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Climate and Fisheries

Charlie Boch:
Changes in the climate due to unprecedented cumulative human impacts have raised new questions about long term ecosystem function and sustaining human reliance on natural resources. For example, commercially important marine organisms acclimated and adapted to temperature, pH, and dissolved oxygen variability prior to the industrial age must now adapt to a new regime of variation in addition to possibly being overfished. Thus, in order to understand possible outcomes, I combine field and laboratory studies to evaluate the effects of multiple climatic stressors on the biology of abalone--a commercially important resource in the California Current Large Marine Ecosystem. I conduct this work as part of a fantastic interdisciplinary team based at the Hopkins Marine Station of Stanford University and the Monterey Bay Aquarium Research Institute.


Elena Finkbeiner:
Small-scale fisheries and other local systems are increasingly becoming connected across scales vis-à-vis climate change, global markets, distant water fleets, migration, and international conservation and development policies, at times increasing vulnerabilities and other times creating opportunities. My research studies adaptive strategies used in small-scale fishing communities in response to exogenous drivers of change, the ecological and social conditions that constrain or foster use of these strategies, and implications for the local marine environment. I draw from multiple disciplines to study these dynamics using various techniques including analysis of fisheries catch data, interviews and surveys, participant observation, and experimental economics. Understanding how small-scale fisheries adapt and respond to exogenous change is important for well-being, food security, livelihoods, and ecological sustainability.


Tim Frawley:
The Gulf of California represents one of the world's most diverse and threatened marine ecosystems. Once hailed as “the world’s aquarium” by famed ocean explorer Jacques Cousteau, over the past decade iconic species like the Totoaba and the Vaquita have stared down extinction while the once-dominant fisheries targeting Humboldt squid and the California sardine have collapsed. Anomalous atmospheric and oceanographic conditions coupled with intense fishing pressure threaten the structure and function of critically important pelagic food webs with serious implications for the tens of thousands of individuals that rely upon the region’s marine resources for food and livelihoods. As a transdisciplinary student, I use theory and methods derived from oceanography, ecology, and anthropology to examine socio-ecological feedbacks within small-scale pelagic fisheries.  Working out of Santa Rosalía in the Central Gulf alongside Dr. William Gilly, I investigate how local understanding of ecosystem dynamics and environmental change influences fishermen behavior, decision-making and adaptive capacity.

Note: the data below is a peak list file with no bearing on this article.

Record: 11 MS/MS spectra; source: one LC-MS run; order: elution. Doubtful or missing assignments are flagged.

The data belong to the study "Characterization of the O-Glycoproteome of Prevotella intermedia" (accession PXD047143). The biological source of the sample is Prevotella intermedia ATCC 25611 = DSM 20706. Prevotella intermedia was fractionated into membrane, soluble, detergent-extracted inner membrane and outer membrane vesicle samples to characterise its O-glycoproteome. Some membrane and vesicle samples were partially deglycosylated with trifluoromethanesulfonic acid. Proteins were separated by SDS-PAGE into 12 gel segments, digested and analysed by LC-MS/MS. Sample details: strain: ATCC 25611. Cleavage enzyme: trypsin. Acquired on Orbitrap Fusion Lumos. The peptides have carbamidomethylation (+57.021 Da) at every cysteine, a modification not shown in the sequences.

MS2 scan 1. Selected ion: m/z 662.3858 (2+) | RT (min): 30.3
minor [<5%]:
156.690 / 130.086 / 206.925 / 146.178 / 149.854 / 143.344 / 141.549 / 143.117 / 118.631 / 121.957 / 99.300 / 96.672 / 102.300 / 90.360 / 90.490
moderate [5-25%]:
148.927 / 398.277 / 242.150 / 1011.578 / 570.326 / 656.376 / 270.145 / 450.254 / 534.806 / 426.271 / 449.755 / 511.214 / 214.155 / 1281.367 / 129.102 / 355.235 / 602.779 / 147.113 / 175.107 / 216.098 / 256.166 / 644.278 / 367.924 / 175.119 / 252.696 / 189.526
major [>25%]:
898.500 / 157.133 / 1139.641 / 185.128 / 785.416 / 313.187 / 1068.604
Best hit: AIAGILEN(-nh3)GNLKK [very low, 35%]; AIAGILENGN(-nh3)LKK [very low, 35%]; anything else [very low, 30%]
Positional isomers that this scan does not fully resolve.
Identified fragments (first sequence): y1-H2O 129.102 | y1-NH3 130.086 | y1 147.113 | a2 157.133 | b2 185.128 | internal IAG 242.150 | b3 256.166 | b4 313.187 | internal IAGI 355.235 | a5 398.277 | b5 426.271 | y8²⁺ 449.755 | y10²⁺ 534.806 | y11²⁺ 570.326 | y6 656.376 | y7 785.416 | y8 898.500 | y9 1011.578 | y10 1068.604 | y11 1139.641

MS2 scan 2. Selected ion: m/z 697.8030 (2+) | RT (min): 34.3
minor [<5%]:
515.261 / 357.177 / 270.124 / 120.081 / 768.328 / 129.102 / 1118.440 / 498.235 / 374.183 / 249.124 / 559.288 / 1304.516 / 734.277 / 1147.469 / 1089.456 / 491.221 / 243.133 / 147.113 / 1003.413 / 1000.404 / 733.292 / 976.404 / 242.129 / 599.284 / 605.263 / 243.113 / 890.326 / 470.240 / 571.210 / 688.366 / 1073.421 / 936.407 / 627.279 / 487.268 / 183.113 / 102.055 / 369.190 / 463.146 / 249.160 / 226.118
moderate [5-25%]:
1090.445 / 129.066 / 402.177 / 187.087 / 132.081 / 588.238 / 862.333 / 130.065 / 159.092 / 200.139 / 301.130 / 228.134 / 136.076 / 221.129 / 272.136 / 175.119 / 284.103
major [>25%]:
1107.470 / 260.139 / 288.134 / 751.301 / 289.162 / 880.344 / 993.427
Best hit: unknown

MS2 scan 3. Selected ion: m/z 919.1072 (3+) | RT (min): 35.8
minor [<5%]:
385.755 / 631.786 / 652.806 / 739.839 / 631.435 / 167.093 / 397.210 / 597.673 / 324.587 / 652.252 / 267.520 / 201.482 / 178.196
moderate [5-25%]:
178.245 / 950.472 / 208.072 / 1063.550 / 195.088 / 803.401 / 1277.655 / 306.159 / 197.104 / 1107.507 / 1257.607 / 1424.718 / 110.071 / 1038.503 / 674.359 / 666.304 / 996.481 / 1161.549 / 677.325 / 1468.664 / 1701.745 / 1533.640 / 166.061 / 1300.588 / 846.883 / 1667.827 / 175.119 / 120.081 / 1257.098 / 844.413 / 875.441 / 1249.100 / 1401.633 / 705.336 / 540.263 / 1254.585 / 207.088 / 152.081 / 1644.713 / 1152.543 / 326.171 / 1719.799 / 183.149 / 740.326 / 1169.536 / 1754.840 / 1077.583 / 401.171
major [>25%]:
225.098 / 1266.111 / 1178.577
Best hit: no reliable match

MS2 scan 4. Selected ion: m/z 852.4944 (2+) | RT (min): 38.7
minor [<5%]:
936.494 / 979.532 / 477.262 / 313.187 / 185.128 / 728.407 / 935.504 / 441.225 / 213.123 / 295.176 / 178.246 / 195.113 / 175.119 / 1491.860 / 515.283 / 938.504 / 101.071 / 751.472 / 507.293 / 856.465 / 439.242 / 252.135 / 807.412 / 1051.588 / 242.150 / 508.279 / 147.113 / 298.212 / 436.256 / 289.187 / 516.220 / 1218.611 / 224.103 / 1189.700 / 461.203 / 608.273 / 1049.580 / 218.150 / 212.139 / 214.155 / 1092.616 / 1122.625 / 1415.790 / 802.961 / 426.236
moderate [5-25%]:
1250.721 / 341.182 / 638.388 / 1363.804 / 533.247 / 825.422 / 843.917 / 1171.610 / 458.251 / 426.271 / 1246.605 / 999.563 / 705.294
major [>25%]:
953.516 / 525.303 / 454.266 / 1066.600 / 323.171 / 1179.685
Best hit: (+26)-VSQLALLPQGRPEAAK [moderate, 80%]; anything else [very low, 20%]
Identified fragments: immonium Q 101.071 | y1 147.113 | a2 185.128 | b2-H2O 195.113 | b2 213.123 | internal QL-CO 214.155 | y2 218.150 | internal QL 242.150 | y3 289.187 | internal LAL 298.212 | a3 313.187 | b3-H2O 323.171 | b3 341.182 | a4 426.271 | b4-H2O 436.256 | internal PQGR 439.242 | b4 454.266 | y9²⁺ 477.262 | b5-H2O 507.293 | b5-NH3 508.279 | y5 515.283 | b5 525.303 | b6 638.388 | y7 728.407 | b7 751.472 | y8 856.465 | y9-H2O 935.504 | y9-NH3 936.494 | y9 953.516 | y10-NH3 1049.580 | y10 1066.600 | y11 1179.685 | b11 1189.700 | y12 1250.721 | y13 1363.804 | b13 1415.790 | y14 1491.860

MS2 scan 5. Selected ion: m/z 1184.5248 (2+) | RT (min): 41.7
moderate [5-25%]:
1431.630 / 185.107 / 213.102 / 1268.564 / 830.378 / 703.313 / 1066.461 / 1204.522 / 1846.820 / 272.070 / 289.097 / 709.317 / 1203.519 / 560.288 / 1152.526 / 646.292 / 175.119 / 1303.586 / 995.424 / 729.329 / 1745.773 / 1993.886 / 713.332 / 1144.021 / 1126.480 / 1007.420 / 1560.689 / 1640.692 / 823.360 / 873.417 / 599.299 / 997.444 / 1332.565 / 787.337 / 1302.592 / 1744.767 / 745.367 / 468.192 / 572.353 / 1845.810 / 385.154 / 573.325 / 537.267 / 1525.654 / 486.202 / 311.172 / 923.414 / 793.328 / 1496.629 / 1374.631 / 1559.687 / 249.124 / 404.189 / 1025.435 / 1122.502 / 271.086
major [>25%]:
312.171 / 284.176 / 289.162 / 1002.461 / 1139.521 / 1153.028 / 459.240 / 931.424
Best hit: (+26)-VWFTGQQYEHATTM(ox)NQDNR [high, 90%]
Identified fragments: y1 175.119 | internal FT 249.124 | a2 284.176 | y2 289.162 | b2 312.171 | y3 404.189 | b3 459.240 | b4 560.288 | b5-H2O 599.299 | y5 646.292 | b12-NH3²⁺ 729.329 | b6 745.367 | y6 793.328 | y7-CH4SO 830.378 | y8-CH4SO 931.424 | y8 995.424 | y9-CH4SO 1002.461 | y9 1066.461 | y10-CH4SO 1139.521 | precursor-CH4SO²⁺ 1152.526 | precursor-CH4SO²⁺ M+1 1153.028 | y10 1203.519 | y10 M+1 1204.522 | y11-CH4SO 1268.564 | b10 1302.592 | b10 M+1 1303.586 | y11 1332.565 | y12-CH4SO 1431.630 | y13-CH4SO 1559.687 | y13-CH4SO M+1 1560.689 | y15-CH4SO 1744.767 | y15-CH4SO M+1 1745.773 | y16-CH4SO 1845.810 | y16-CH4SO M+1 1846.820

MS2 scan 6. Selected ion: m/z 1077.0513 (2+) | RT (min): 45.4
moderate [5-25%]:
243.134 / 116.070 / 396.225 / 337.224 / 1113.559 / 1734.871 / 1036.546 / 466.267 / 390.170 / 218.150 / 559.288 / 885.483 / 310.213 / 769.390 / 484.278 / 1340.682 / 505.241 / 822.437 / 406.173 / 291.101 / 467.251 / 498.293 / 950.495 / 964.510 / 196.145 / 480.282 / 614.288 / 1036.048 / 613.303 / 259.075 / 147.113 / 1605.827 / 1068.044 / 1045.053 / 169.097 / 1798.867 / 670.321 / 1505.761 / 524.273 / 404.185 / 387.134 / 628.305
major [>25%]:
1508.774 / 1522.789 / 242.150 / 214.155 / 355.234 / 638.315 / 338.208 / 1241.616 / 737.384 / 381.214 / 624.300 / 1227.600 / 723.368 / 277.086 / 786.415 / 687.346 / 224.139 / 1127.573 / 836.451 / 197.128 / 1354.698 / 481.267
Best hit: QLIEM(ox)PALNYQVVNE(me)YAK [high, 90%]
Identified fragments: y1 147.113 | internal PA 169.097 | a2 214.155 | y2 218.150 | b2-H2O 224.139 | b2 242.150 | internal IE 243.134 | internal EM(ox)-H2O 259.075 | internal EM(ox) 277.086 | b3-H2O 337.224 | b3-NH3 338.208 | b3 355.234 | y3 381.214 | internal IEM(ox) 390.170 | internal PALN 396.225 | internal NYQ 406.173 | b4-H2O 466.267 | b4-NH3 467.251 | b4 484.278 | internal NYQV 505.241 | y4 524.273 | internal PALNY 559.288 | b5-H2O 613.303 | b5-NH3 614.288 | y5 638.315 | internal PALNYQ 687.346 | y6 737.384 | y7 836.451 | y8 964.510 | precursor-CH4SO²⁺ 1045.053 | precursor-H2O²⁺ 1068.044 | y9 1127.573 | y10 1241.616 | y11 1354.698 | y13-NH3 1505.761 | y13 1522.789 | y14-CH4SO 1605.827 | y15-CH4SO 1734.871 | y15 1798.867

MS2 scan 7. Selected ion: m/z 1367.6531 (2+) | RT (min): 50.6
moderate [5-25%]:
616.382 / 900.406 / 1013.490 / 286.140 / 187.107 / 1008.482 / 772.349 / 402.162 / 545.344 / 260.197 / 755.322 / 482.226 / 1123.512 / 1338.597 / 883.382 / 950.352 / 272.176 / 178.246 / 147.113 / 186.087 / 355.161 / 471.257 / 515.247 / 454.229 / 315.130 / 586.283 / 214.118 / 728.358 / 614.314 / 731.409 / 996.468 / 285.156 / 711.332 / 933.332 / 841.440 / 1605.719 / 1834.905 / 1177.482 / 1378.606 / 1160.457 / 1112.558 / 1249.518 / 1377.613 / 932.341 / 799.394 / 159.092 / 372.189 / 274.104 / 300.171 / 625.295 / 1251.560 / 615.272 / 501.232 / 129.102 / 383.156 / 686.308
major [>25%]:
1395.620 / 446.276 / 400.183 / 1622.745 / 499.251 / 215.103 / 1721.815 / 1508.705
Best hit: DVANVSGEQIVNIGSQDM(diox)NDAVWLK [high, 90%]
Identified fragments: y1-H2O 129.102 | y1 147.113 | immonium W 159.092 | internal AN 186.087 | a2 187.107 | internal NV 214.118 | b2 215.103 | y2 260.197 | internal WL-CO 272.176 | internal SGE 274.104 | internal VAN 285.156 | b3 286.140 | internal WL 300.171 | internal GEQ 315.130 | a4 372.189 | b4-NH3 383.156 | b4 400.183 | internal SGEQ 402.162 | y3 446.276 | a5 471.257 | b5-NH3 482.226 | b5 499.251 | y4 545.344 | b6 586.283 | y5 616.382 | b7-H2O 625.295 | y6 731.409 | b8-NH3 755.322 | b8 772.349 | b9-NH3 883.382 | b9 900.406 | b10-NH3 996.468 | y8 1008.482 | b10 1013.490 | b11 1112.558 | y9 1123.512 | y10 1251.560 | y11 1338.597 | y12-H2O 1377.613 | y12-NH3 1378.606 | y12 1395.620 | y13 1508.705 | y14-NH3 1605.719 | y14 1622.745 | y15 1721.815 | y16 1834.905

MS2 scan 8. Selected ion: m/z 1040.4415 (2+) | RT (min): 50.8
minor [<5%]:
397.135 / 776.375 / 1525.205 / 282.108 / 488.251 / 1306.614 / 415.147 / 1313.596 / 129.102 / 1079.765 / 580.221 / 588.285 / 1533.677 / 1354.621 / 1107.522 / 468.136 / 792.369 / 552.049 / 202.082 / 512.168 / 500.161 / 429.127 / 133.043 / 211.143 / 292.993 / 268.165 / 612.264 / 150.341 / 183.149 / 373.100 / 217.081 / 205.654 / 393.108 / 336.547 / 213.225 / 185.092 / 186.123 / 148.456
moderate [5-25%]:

Steve Litvin:
I am an ecologist interested in how biological, physical and environmental factors affect the populations of specific species and the overall structure of aquatic ecosystems. My work has spanned a variety of systems, including estuaries and coral reefs, with my current focus on nearshore temperate systems, including kelp forests of the central California coast, and the consequences of up-welling driven environmental variability and climate change.  I use a variety of empirical field, analytical, laboratory experimental, statistical and modeling approaches, in collaboration physical oceanographers, physiologists, and mathematical modelers. I also serve as the Research Coordinator for the Marine Life Observatory Program at the Hopkins Marine Station.